Oscar Wilde wrote "I don't defend my conduct, I explain it, " when he was imprisoned in Reading Gaol in 1895 for his violation of England's stringent laws against homosexuality. Wilde's nototious liaison with the Marquess of Queensberry's son, Lord Alfred Douglas ("Bosie"), had so inflamed the Marquess that he made public attacks on Wilde's character and morals. In return, Wilde sued for slader, an action which, to Wilde's bitter astonishment, led to a series of scandalous trials and convictions. From his cell in prison, Oscar Wilde wrote "De Profundis," the detailed and unsparing revelation of his love and tragedy.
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Beautiful, fascinating, poetic, and heartbreaking, Wilde becomes the “spectator of his own tragedy” in De Profundis and attempts a sort of mystical Confiteor to make sense of the suffering of his soul. When first I was put into prison some people advised me to try and forget who I was. It was ruinous advice. It is only by realizing what I am that I have found comfort of any kind. Now I am advised by others to try on my release to forget that I have ever been in a prison at all. I know that would be equally fatal. It would mean that I would be always haunted by an intolerable sense of disgrace, and that those things that are meant as much for me as for anyone else -- the beauty of the sun and moon, the pageant of the seasons, the music of daybreak and the silence of great nights, the rain falling through the leaves, or the dew creeping over the grass and making it silver -- would all be tainted for me, and lose their healing power and their power of communicating joy. To reject one's own experiences is to arrest one's own development. To deny one's own experiences is to put a lie into the lips of one's own life. It is no less than a denial of the Soul." There are so many great reviews of this here on GR that I'll just add an aspect that I think hasn't been touched upon. Wilde’s meditations on his pre-prison life were colored by the reading he undertook while in prison: the Bible, Dante, Saint Augustine, and Cardinal Newman among others. However, it was still his situational antinomianism upon which he filtered his philosophy even as he found in himself parallels with the prodigal son: Of course the sinner must repent. But why? Simply because otherwise he would be unable to realize what he had done. The moment of repentance is the moment of initiation. More than that. It is the means by which one alters one's past. The Greeks thought that impossible. They often say in their gnomic aphorisms "Even the Gods cannot alter the past." Christ showed that the commonest sinner could do it. That it was the one thing he could do. Christ, had he been asked, would have said — I feel quite certain about it — that the moment the prodigal son fell on his knees and wept he really made his having wasted his substance with harlots, and then kept swine and hungered for the husks they ate, beautiful and holy incidents in his life. It is difficult for most people to grasp the idea. I dare say one has to go to prison to understand it. If so, it may be worthwhile going to prison. Wilde puts the past transgressions (despite what you/I/we see today as transgressions) of the prodigal son into the category of “beautiful and holy things” rather than the effect that later resulted from them, thus making the evil things good rather than accepting that God may bring good from evil. He’s justified his own actions as necessary for the remaking of the man he thought he was become. It is tempting to see him as a new man born from his catastrophe but the short, mostly depressed and alcohol-soaked life of poverty he lived afterward was not exemplary of someone on the road to wisdom or salvation. Instead, it seems he'd become even more mired in "the depths" from which he thought he was rising. However, that detracts nothing from him being one of the masters of the English language.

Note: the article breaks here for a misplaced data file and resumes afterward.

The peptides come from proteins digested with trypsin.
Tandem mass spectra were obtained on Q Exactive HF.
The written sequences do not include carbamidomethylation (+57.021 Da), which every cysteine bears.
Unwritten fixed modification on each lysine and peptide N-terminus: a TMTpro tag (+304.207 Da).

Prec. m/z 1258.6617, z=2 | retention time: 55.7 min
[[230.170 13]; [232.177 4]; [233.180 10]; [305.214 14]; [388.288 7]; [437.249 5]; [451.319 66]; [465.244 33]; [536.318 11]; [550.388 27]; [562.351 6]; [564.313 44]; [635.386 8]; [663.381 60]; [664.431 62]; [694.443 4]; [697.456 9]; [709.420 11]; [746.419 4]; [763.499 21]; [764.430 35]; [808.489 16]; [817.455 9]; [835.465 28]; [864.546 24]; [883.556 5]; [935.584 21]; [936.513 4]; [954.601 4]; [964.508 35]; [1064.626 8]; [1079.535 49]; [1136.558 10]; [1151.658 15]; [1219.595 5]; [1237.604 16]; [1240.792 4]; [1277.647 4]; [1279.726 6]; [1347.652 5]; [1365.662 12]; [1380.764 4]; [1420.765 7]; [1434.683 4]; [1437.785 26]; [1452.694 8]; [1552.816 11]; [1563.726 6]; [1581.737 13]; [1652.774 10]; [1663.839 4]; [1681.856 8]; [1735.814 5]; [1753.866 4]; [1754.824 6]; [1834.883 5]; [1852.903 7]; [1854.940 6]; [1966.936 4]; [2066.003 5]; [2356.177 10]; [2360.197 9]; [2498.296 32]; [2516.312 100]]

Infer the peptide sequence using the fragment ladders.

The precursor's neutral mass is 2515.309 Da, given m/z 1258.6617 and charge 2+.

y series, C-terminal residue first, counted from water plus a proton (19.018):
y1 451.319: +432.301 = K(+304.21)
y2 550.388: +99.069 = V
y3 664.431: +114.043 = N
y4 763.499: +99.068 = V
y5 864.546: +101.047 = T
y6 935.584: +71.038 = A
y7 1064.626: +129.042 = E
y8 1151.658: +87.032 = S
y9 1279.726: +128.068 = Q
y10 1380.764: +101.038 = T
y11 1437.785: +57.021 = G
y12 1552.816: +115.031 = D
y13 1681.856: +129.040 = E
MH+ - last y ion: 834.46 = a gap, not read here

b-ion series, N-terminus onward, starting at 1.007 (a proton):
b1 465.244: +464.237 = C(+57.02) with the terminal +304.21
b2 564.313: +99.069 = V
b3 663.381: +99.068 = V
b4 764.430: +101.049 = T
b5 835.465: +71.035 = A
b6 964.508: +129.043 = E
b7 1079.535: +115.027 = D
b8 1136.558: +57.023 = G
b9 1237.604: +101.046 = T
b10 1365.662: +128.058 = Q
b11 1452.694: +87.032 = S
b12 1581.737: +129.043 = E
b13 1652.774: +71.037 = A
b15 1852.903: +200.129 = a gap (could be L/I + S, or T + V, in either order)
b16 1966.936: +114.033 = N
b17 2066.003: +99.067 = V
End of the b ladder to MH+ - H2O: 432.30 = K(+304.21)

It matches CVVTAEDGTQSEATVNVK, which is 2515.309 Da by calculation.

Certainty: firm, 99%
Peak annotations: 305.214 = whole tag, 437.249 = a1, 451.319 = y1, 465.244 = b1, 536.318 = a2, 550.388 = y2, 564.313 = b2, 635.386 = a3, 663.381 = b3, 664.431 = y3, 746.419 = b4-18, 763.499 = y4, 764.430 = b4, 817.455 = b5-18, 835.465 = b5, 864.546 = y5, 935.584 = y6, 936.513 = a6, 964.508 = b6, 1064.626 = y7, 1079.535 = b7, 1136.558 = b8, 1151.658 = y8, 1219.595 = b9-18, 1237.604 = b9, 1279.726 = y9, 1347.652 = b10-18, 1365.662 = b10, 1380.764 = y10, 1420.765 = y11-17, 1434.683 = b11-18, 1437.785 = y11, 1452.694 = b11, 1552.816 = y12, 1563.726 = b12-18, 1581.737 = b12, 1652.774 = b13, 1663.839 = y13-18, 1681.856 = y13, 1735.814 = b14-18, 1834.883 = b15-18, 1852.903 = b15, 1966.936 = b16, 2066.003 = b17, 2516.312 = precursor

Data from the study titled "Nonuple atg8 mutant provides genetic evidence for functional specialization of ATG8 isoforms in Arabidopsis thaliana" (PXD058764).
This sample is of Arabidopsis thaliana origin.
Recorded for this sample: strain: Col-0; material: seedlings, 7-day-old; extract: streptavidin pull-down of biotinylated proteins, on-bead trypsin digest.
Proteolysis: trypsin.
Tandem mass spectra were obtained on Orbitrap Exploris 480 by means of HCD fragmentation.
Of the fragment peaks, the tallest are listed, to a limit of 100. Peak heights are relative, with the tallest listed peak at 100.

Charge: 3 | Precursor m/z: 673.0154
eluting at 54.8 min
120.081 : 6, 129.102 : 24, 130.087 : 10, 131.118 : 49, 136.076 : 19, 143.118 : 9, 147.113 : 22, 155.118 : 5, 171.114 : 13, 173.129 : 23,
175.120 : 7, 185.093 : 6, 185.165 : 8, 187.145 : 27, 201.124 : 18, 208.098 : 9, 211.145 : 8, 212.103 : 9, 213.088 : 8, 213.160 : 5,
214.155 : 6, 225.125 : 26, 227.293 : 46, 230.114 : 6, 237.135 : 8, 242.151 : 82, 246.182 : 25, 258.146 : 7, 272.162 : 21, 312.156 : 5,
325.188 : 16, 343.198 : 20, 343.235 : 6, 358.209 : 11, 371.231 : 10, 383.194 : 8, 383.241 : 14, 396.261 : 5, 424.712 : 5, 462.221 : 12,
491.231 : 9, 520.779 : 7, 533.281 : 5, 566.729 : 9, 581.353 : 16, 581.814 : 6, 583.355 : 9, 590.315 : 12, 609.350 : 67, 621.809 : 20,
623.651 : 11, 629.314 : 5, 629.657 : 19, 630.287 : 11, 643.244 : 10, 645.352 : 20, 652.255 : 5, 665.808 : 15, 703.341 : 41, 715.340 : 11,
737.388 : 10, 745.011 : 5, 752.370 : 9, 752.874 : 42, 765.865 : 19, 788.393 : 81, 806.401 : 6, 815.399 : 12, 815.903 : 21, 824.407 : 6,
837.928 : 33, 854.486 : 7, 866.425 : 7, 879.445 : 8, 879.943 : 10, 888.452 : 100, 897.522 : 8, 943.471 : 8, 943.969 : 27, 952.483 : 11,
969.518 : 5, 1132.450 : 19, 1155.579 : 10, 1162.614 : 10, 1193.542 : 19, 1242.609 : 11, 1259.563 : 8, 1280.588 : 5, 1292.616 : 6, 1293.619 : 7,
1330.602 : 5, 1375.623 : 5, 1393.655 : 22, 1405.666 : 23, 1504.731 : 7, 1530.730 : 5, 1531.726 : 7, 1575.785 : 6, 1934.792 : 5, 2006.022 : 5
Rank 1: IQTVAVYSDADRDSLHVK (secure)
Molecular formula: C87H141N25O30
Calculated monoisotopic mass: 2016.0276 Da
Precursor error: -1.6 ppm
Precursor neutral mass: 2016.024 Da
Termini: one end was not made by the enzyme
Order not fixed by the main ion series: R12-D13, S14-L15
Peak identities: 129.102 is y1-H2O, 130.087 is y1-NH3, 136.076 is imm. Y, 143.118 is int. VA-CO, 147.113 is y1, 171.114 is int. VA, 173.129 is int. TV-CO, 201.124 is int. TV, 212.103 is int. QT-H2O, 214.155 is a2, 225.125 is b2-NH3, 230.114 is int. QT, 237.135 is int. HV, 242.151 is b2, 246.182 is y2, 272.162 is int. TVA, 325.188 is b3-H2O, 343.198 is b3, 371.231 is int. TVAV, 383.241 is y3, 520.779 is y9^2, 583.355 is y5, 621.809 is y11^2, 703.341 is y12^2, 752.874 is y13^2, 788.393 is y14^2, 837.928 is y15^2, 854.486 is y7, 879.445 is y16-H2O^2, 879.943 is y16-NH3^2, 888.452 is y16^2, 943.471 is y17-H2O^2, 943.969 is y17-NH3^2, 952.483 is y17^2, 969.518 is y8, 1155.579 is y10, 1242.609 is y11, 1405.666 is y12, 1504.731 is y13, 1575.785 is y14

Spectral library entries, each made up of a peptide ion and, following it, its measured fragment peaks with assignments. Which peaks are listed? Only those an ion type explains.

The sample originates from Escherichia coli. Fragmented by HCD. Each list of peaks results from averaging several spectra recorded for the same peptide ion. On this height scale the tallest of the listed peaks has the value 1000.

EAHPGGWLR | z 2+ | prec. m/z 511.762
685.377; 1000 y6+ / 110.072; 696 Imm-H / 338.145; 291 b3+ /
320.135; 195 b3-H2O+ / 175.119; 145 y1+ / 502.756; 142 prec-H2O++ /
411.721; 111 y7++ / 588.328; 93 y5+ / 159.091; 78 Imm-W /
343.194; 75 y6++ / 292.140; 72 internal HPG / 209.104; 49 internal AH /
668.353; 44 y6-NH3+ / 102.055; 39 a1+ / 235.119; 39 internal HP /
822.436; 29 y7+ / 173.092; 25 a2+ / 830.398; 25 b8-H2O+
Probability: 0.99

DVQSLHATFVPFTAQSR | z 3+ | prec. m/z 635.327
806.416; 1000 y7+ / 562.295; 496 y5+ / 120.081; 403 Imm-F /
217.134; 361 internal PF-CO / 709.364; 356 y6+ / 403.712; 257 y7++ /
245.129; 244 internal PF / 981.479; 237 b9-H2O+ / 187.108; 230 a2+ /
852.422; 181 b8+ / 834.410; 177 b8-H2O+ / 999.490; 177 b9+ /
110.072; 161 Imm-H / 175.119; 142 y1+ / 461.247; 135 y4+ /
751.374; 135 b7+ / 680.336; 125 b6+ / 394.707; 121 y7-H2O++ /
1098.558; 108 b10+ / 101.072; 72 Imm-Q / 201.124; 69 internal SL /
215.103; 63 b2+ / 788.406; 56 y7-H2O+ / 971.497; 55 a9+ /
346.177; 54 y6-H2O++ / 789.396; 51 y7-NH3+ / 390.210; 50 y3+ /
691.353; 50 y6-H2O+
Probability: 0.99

LibraryThing ReviewUser Review - LibraryThing